That is one of the matters on which, probably, there may or may not be differences of opinion and on which the differences of opinion may or may not follow party lines. But of the Amendments from the House of Lords—the 60 pages of them—very few have anything to do with that, as I understand. They are dealing with the parts of the Bill that are not the main purpose for which the Bill was introduced. As I have said, some of them will be out of order unless we begin by amending the Title so as to bring them within order.

5.15 p.m.

I think that I have been as long as I ought to be, and perhaps a little longer, but I hope that the right hon. Gentleman will believe me when I say that I am not here making any party point of any kind. I am not concerned on the Motion now before the House with any question of Government advantage or Opposition advantage. I am not concerned with Government or Opposition advantages on the merits of any of the proposals, and I am not even concerned with Government or Opposition advantage in the procedural sense of the word and with the ordinary give-and-take of conflict between the Government and the Opposition.

I ask the right hon. Gentleman to believe me when I say that I am sincerely directing his attention to the un-desirability on general grounds of dealing with this kind of complicated question in this hasty, ill-considered way. It ought not to be done, and, if it is done, it will not produce a satisfactory result.

Before I sit down, may I say that on Monday next we shall be discussing for a whole day the procedure of Parliament with a view to improving it in such a way as to make it a real workmanlike machine for the job which the electors have given us the responsibility of carrying out. It is a poor prelude to considering alterations and improvements in our general procedure if we are so to—I will not say abuse—misuse existing procedures in order to carry through by mere weight of numbers in a short time a series of amendments to the law on important questions when nobody, or scarcely anybody, in the House has the faintest idea what it is that he is being asked to do or what it is that he is doing. I beg the right hon. Gentleman to think again.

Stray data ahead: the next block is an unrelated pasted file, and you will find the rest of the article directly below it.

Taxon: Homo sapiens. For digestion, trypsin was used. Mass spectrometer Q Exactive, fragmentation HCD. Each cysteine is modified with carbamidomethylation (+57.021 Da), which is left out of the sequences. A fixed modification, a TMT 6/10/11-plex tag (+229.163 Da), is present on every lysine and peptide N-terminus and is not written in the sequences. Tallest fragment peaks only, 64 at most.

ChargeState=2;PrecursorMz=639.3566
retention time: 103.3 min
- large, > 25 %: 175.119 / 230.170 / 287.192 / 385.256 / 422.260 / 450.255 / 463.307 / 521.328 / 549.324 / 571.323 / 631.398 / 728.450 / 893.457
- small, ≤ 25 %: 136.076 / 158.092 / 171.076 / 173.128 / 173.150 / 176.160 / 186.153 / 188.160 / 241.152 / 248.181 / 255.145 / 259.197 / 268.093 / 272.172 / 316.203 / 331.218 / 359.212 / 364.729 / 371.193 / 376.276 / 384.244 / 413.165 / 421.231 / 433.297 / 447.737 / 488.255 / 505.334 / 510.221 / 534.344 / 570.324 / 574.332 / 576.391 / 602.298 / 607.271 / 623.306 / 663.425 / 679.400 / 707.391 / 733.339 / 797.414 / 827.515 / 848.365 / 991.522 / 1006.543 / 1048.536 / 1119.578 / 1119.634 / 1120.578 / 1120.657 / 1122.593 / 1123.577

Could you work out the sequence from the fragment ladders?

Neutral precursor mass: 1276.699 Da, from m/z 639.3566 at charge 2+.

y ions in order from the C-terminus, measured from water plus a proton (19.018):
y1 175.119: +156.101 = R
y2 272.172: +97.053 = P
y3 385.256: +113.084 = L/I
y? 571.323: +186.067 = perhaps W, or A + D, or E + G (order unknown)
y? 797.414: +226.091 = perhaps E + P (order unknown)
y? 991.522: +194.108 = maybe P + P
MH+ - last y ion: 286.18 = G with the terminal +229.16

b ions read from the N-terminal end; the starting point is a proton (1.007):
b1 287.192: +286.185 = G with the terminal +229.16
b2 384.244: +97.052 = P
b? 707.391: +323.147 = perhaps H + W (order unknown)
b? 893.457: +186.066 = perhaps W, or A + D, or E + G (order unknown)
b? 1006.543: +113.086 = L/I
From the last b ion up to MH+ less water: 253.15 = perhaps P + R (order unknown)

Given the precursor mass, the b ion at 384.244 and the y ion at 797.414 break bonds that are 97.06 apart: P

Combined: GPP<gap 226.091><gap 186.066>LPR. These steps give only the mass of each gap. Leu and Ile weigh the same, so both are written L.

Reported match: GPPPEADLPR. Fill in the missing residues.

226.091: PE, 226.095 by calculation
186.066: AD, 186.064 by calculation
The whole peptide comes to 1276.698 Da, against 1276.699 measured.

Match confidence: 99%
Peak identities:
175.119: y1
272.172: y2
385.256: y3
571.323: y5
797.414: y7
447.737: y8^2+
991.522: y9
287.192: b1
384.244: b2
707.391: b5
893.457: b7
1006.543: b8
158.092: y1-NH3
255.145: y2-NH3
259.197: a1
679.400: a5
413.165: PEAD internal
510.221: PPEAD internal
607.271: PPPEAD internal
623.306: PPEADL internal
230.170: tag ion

Mr. H. Brooke

If I may have the leave of the House to speak again, I should like to reply to the hon. Member for Nelson and Colne (Mr. S. Silverman), who addressed himself particularly to me, and to other hon. Members.

The hon. and learned Member for Kettering (Mr. Mitchison) said that there were 217 Lords Amendments on the Notice Paper. The vast majority of them are of a drafting or consequential character, as I am quite sure he appreciates. The hon. Member for Clapham (Mr. Gibson) raised the financial point. The financial effect of these Amendments is marginal. I agree that in some of the like Clauses local authorities may. on occasion, be required to purchase earlier than they would otherwise do property which they want to purchase in any case. but the whole of these Amendments make no significant difference to the financial effect that has been given to the House before. I think it was the hon. and learned Gentleman who said that this was unprecedented.